Johns Hopkins Unversity
Great Books at Johns Hopkins
An introduction to the humanities at Johns Hopkins and an exploration of some of the Western world’s most important literary works of art.

Of Books, Bass Lines, and Bees

What do they have to do with Henry Purcell's
Dido and Aeneas
? Watch now and find out.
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What Students Are Saying:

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"Writing assignments allow strengthening and improvement of focus; discussion sections are open and dynamic; panels give various perspectives; online discussion boards if you are uncomfortable participating in class; exposure to a wide range of literary works; opera performances!"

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"In this class, students learn not only how to write an explication de texte (similar to close reading of a passage in a novel) at a college level but also get a taste of several different disciplines taught at Hopkins, including philosophy, music, and classical studies."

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"Heavy reading; interesting cross examination of very different texts with reference to each other.  This, in combination with professors from very different fields provides new insight into the readings."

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"Great Books offers a mix of different media to really immerse the students in the subject (i.e., scripts, operas, films, selected readings, discussions).  I really enjoyed this course and would recommend it."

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"Be prepared to read about 1 work a week.  If you enjoy the classics you will love this class."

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"Read many books, mostly from antiquity (Homer, Ovid, Virgil) and philosophy.  Get to hear operas and music theory (very interesting and different!).  Four different professors = four different perspectives, all very knowledgeable."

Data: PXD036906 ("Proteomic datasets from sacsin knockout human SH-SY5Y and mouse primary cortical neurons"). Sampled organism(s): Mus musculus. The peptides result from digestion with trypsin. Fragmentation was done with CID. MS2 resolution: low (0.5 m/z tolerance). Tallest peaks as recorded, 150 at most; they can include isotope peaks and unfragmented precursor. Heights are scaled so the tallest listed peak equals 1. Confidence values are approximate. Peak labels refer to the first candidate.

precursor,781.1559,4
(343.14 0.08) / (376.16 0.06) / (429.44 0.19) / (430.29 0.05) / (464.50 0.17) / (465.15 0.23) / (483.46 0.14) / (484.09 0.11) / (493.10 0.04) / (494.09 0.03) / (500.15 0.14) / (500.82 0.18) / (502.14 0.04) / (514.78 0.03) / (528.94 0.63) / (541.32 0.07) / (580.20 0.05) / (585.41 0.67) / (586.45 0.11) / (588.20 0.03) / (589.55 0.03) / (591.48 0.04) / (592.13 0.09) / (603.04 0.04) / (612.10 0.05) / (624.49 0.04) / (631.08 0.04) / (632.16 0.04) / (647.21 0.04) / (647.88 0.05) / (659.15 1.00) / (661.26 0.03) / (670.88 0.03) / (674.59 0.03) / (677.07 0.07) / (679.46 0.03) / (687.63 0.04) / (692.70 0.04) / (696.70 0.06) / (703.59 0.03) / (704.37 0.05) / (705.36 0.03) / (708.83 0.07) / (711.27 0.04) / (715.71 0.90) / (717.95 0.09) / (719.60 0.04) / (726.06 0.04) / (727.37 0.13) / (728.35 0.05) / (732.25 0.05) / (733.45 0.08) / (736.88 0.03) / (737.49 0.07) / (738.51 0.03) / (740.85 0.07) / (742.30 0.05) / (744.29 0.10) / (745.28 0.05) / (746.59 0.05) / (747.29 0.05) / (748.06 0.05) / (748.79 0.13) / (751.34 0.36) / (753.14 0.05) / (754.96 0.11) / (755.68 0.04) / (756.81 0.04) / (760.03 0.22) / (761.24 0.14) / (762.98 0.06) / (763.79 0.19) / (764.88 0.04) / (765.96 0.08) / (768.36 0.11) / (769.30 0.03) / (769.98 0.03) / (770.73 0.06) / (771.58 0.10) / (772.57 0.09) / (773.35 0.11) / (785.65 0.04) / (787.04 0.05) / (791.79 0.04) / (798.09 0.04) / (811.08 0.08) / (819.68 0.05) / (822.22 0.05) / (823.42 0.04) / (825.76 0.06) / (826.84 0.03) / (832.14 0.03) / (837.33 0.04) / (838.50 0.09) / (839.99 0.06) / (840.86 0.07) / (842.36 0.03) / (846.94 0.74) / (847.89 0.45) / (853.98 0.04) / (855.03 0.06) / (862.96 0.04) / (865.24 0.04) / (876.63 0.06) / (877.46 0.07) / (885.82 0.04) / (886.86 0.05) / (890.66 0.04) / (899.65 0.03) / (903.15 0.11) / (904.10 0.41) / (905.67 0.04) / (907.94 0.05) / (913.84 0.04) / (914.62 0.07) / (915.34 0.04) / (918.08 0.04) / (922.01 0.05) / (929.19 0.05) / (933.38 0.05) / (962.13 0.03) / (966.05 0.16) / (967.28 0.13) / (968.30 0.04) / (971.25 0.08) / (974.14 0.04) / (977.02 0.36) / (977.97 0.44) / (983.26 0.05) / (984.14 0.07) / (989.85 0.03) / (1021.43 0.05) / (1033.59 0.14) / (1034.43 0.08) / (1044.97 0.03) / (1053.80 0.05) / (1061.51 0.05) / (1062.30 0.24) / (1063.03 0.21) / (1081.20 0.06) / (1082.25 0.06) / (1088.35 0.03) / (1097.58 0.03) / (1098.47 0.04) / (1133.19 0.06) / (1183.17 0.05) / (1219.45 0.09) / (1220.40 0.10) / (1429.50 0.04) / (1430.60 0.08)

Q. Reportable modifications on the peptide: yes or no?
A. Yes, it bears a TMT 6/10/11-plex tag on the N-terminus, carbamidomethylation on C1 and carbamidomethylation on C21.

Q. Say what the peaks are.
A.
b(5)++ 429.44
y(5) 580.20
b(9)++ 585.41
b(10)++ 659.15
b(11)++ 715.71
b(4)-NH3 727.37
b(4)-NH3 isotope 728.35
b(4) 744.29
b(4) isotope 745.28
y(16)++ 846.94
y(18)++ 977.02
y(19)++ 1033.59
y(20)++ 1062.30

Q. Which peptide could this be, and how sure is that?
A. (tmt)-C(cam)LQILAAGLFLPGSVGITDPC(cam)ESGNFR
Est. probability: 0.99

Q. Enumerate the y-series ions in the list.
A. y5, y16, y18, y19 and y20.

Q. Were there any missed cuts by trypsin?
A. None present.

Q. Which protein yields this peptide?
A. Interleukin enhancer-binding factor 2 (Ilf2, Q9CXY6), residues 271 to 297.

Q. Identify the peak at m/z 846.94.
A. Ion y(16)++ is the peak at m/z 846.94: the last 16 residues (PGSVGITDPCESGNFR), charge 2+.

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"Reading intensive course with “Explication” style writing.  Exposure to different ideas and points of view from faculty from several different departments."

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"In this class, students learn not only how to write an explication de texte (similar to close reading of a passage in a novel) at a college level but also get a taste of several different disciplines taught at Hopkins, including philosophy, music, and classical studies."

About Great Books

Great Books at Hopkins is a course designed for first-year undergraduates that examines some of the greatest works of the literary and philosophical tradition in Europe and the Americas. With lectures, panel discussions, multimedia presentations, and small seminars, professors from a variety of academic disciplines lead students in exploring authors from Homer to the present.

Close reading and intensive writing instruction are hallmarks of the course, as is a varied reading list that includes Dante’s Inferno, Cervante’s Don Quixote, and Woolf’s A Room of One’s Own.

The course features:

  • An emphasis on close readings, literary analysis and criticism, and student writing.
  • A multimedia approach (including some live opera performances).
  • Close interaction with accomplished Johns Hopkins faculty of diverse backgrounds in the humanities.